What Are Your Customers Really Buying?
“If you frame your business in terms of products you’re trying to sell, life comes and goes, and you get supplanted by other products and technologies”
This according to Harvard Business School Professor Clayton Christensen as outlined in Disruptive Strategy In essence, customers buy for the experience or emotional need first, contrary to the common logic that the functionality of the product or service wanted is what matters most. This could be a critical consideration as a SME business tries to scale growth to differentiate from potential larger competitors.
In "Know Your Customers' "Jobs to Be Done", the authors highlight the common marketing flaw of businesses that too often collect demographic information to profile customer segments and often miss the emotional or psychological reasons for customer choices. Offering up a better approach, they suggest "what they (businesses) really need to home in on is the progress that the customer is trying to make in a given circumstance—what the customer hopes to accomplish. This is what we’ve come to call the job to be done."
According to Tony Ulwick, "Jobs-to-be-Done (JTBD) is best defined as a perspective — a powerful lens through which companies can observe markets, customer needs, competitors, and market segmentation differently, and in doing so, make their success at innovation far more predictable and profitable. Companies look at the world of innovation through this lens to accelerate their growth."
Here's a personal example. I recently had a broken tooth and my previous dentist retired so I contacted another dentist referred to me for an appointment. Upon meeting with the dentist, we discussed options and the dentist agreed to pull out the tooth and happily away I went. What's the missed opportunity here?
Many might answer to offer other services and convert me to a regular customer for all things dental! Certainly not wrong, yet maybe incomplete. The dentist very professionally addressed what I as the patient wanted which was to address the immediacy of a broken tooth, in this case by removing it. As a customer, my real need was not just this immediate problem but finding a new dentist that I would be confident in for my future oral health needs. Confidence here could include a caring attitude, good communication skills, feeling heard, etc. A dental practice that addresses my needs underlying confidence will have a new, long-term customer, maybe for life. By taking a JTBD approach, this business may design their customer experience differently.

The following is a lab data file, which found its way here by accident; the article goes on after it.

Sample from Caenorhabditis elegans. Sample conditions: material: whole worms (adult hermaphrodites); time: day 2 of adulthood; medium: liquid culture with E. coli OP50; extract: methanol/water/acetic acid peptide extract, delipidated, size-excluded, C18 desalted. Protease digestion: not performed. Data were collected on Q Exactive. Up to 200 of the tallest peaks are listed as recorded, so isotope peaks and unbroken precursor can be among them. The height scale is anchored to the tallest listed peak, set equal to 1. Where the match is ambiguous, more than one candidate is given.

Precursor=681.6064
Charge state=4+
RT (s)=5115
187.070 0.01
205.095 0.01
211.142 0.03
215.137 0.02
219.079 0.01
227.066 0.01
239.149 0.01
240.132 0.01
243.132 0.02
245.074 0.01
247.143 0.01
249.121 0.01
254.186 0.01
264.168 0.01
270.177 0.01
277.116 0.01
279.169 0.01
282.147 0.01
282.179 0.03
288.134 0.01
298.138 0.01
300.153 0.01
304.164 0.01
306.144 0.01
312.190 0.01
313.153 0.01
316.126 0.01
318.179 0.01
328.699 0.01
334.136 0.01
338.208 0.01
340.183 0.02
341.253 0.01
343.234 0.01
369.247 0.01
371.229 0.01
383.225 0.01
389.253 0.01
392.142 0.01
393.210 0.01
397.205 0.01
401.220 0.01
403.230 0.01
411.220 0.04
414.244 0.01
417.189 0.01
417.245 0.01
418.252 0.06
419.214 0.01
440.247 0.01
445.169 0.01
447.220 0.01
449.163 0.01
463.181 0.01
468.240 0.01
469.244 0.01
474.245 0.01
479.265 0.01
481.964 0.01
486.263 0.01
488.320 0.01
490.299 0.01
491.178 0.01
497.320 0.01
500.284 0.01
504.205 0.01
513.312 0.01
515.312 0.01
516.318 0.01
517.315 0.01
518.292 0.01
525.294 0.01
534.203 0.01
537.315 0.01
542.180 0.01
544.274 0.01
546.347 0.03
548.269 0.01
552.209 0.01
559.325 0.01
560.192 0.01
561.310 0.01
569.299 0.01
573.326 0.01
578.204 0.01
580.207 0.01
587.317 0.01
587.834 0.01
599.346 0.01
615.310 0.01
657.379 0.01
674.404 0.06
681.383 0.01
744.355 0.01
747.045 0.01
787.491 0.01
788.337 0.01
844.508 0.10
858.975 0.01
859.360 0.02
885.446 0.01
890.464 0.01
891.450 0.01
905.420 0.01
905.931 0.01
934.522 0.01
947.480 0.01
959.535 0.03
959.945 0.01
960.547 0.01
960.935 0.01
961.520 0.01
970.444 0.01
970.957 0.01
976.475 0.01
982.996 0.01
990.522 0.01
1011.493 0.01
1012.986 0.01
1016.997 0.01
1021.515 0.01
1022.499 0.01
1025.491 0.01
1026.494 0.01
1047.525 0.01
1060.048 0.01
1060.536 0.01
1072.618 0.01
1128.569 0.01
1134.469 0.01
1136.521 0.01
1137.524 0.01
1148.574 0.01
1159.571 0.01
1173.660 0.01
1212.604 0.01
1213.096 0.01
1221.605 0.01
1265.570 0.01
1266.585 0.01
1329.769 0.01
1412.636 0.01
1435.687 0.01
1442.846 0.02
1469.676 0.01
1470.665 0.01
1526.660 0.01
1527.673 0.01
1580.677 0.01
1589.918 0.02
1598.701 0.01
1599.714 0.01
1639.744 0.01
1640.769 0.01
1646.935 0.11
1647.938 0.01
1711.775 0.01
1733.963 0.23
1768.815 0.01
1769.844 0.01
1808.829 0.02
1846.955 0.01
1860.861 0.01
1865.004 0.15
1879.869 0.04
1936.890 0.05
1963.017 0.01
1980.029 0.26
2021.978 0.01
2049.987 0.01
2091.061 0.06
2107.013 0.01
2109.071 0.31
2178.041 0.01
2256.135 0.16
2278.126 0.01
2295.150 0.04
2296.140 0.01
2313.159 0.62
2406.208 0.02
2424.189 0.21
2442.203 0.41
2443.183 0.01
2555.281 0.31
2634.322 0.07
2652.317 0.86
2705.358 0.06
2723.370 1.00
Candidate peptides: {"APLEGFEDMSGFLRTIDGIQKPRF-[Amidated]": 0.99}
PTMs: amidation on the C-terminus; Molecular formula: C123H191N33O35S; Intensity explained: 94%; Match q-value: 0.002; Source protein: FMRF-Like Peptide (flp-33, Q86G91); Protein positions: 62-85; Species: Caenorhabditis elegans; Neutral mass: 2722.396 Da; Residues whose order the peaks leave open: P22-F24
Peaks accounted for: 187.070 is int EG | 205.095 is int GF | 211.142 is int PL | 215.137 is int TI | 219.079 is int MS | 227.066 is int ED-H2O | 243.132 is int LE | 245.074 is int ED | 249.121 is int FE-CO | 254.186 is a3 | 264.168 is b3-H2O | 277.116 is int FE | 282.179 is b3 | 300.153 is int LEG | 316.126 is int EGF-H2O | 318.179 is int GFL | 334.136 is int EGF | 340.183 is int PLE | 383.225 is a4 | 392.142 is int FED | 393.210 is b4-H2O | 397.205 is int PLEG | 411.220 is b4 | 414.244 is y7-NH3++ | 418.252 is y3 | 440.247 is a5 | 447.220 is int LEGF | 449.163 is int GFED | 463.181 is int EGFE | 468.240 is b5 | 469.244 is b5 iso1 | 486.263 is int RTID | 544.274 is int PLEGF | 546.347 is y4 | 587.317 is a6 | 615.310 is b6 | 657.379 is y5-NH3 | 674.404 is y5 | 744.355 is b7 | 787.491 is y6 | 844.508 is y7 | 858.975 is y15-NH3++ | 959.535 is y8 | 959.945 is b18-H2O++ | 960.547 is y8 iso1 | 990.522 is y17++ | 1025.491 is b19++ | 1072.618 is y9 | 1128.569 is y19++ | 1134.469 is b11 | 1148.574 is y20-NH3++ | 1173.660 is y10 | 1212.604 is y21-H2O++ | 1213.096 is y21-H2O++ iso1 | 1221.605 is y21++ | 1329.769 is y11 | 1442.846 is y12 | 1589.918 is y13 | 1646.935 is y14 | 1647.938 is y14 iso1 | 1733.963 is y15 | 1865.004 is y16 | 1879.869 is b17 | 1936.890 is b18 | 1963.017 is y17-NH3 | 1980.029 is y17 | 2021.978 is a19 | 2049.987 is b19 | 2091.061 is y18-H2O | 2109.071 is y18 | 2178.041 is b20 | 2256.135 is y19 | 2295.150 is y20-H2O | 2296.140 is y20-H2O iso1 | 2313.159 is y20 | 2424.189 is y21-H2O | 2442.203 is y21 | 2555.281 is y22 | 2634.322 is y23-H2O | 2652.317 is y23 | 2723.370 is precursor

Ask your current customers:
Why do they use your products or services?
What tasks do they want to perform with it?
To observe how the product or service is used.
Look beyond the functional aspects to the emotional and social aspects. This is what can create innovative thinking and potential improvements to keep your business thriving in a fast-paced world of change.
In How to Create Your Blue Ocean Through Noncustomer Analysis, we see how Salesforce grew from a start-up with 10 employees and an initial US$2M to a market cap of US$153B in 2022, becoming one of the biggest vendors of customer relationship management (CRM) software. They were thinking different! At the time, typical customers for CRMs were larger due to the substantial investments and commitment of 1-2 year implementation timelines for such systems. Salesforce embraced the "blue-ocean" of medium-sized and small businesses where there was little want or market demand for CRMs at the time.
"it was through understanding noncustomers and delivering what they valued that Salesforce unlocked huge latent demand and created a market of previously inconceivable scale"
Salesforce re-envisioned the 'needs' behind the 'wants' for this market segment and addressed it through a distributed online application, affordable price, a subscription model, etc. You too can bring this powerful customer thinking into growing your business. By leveraging the JTBD approach with current customers, you may discover new, profitable opportunities right in front of you!
Jerome Dickey, MA, ACC, CPHR, Q.Med